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This work is one of a series of preparatory drawings for Rego’s large scale pastel triptych The Betrothal: Lessons: The Shipwreck, after ‘Marriage a la Mode’ by Hogarth, 1999 (Tate T07919). Rego made the triptych for the exhibition Encounters: New Art from Old at the National Gallery, London in 2000. The exhibition curators invited contemporary artists to make new work in response to works in the National Gallery collection. Rego chose as her starting point the satirical narrative painting cycle Marriage A-la-Mode, c.1743 (National Gallery NG113-8) by William Hogarth (1697-1764). Hogarth’s series of six paintings, later reproduced as etchings, tell the story of an arranged marriage between the son of an impoverished aristocrat, the Earl of Squander, and the daughter of a social-climbing alderman. Paired off to satisfy the interests of their parents, the young couple is ill-matched from the start. Both lead dissolute, unhappy lives and die young: the syphilitic husband is murdered by his wife’s lover; she in turn poisons herself. Rego appropriated Hogarth’s subject, an arranged marriage, but transposed the setting to mid-twentieth-century Portugal.
Like Study for the Girl's Mother in ‘Betrothal’ I, 1999 (T07929), this drawing depicts the mother of the future bride. In The Betrothal, she is seen negotiating with the mother of the prospective groom in a paraphrase of The Marriage Settlement, the first painting in Hogarth’s series. In Rego’s version of the story the girl’s mother is an elegant bourgeoise whose family has fallen on hard times. The artist describes her as the more ‘refined’ of the two women in the final pastel (quoted in Judith Bumpus, ‘Paula Rego’, Encounters, p.269). This drawing shows her perched on the edge of an armchair in a similar position to the finished pastel. Her head is tilted towards the right of the picture at a slightly unnatural angle which accentuates her long bare neck. She wears a long jacket with pronounced shoulders and a skirt that demurely covers her knees. Her hands are loosely intertwined in her lap, with the long fingers of her left hand pointing vaguely downward. Her feet, in sensible but feminine high heeled shoes, point inwards so that the toes touch. This gesture is defensive and reserved but also girlish. The woman looks skittish and nervy; her slight frame appears sharp and angular. Rego described her intention for the final version of The Betrothal, saying, ‘I wanted the mood to be rather tense and brittle’ (Bumpus, p.269). This pencil drawing achieves that objective.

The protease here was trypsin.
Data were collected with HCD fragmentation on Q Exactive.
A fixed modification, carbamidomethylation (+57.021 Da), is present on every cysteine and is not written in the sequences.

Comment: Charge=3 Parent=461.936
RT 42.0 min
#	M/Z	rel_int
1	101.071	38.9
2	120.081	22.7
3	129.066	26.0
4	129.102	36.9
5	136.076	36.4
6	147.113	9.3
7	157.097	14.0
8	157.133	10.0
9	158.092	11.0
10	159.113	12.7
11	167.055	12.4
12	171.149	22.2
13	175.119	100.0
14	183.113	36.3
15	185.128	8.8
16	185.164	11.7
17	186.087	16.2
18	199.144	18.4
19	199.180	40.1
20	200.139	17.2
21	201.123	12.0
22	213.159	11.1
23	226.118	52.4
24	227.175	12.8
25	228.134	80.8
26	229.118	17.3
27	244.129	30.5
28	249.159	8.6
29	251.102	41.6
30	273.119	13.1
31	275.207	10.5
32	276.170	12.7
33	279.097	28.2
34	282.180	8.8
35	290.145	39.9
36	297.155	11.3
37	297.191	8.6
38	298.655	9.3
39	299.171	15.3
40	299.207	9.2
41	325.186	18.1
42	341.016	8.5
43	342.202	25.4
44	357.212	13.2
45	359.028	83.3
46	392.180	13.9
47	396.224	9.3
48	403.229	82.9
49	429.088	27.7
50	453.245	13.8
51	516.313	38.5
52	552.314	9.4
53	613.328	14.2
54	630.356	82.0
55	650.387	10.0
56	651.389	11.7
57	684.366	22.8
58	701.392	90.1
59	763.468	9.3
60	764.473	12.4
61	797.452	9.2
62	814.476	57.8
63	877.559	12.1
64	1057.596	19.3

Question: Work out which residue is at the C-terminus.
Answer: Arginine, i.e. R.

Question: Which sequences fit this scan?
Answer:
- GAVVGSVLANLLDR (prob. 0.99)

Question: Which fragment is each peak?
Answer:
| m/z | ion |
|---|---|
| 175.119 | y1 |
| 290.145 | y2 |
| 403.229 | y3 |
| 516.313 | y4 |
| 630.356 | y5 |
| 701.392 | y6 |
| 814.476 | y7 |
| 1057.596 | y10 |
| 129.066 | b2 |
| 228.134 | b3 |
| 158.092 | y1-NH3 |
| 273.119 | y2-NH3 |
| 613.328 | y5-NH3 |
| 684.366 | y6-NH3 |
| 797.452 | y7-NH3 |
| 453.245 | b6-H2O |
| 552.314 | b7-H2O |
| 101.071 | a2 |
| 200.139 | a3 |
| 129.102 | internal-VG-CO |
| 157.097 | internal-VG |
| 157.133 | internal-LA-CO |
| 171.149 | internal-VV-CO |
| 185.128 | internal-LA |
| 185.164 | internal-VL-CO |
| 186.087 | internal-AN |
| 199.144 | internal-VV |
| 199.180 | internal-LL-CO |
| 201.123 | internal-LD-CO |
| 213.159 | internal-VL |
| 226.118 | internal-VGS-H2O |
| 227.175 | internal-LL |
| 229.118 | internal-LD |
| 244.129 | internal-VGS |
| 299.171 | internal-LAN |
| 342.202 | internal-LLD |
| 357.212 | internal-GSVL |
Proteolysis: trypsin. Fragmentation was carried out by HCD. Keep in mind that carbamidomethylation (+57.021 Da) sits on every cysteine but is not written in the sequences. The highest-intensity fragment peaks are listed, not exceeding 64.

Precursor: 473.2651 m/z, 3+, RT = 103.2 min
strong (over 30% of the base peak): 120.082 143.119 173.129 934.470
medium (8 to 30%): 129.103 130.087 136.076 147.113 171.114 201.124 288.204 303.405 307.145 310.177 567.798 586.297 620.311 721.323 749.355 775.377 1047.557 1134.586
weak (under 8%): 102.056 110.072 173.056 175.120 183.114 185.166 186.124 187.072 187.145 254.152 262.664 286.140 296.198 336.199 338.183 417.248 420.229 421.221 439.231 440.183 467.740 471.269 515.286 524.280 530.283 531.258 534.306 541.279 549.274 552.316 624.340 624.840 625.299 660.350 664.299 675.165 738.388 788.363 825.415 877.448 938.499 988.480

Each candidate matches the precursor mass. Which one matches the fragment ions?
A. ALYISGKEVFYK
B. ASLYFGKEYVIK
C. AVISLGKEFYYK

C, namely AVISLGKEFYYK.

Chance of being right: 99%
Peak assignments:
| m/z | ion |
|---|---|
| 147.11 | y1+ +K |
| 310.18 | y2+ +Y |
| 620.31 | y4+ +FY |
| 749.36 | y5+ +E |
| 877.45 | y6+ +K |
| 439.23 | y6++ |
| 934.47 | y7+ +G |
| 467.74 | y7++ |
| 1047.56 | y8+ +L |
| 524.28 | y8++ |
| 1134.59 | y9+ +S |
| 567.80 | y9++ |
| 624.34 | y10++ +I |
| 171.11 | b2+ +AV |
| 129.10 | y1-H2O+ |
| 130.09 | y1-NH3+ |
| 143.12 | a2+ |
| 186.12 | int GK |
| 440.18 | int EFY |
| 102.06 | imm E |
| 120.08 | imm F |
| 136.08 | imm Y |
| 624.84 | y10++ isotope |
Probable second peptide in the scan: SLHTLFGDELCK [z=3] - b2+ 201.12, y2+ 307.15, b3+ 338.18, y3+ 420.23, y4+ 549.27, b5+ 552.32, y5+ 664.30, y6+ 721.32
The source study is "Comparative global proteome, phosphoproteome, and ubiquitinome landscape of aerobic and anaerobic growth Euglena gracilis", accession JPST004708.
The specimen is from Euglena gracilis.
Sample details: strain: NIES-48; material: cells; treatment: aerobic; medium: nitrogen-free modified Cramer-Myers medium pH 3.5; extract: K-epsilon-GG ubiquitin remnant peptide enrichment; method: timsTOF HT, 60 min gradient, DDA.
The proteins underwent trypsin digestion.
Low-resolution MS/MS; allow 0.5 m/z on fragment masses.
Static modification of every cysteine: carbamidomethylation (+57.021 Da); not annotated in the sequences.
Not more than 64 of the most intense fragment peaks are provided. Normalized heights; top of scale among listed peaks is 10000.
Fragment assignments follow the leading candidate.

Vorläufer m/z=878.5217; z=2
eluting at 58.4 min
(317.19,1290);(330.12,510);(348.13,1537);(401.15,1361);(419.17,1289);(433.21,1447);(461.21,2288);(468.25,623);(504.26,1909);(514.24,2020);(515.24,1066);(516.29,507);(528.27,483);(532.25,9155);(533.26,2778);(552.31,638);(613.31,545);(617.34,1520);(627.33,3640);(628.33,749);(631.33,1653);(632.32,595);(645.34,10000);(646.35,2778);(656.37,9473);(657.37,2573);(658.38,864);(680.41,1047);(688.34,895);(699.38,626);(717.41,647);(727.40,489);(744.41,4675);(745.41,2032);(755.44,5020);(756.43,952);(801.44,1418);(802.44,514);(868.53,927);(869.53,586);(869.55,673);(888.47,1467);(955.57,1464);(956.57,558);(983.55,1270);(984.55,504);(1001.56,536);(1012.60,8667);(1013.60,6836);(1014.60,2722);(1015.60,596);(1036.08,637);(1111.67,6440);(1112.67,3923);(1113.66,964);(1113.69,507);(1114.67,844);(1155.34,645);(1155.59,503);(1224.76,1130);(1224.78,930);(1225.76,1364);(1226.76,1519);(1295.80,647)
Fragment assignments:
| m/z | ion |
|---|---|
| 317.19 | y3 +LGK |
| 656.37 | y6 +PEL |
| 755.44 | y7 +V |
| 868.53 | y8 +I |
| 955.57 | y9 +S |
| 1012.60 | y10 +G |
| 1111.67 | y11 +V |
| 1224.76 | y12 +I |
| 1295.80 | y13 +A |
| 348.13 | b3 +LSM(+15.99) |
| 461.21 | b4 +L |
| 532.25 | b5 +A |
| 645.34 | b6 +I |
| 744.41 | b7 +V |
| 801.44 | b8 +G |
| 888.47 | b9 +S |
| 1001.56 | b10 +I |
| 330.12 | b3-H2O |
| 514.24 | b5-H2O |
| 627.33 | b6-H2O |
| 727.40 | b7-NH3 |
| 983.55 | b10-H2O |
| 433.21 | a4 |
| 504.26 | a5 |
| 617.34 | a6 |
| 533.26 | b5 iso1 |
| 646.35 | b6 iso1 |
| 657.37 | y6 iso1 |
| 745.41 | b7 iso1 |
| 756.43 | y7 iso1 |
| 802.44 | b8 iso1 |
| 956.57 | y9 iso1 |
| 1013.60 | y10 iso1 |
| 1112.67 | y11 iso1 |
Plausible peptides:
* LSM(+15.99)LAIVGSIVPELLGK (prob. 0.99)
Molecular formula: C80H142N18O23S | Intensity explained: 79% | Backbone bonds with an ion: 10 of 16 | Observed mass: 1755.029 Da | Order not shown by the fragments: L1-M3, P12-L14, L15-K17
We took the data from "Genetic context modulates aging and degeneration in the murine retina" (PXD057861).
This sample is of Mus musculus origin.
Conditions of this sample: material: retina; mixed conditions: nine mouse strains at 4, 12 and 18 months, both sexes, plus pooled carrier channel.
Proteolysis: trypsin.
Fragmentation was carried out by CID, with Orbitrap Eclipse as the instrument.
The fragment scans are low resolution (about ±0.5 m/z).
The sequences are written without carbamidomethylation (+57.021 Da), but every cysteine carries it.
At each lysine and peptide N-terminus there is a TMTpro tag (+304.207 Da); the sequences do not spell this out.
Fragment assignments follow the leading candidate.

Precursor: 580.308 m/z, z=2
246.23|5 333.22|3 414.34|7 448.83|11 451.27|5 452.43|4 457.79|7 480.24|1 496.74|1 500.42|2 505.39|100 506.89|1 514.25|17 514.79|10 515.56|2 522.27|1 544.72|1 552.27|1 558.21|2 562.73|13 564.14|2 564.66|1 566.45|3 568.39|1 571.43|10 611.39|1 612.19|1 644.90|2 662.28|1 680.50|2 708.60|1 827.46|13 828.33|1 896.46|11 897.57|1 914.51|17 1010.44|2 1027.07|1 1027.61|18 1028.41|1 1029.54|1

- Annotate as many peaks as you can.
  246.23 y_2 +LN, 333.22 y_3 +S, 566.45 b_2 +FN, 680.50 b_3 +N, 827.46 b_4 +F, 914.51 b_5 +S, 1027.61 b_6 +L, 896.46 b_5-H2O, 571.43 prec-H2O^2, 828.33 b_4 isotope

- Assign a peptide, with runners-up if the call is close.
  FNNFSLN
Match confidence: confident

In this sketch, the woman is positioned to the left of the picture. She confronts an empty space which is filled in the final pastel with the figure of the boy’s mother, who is more flamboyantly dressed and coiffed. The empty space in the drawing accentuates the dreamy expression on the woman’s face as she stares off to the right. In the finished pastel she looks directly at the viewer or more accurately at her husband who is reflected in a mirror behind her. This subtle change in gaze makes the figure appear conspiratorial in a way that is not evident in the drawing. This study is still a work in progress, as can be seen by the dark smudges and fingerprints that mark the surface of the paper.
Fiona Bradley and Edward King, Paula Rego: Celestina’s House, exhibition catalogue, Abbot Hall Art Gallery, Kendal, 2001, reproduced no.23 in colour.
Fiona Bradley, Paula Rego, London, 2002.
Richard Morphet, Robert Rosenblum, Judith Bumpus, et al., Encounters: New Art from Old, exhibition catalogue, National Gallery, London, 2000.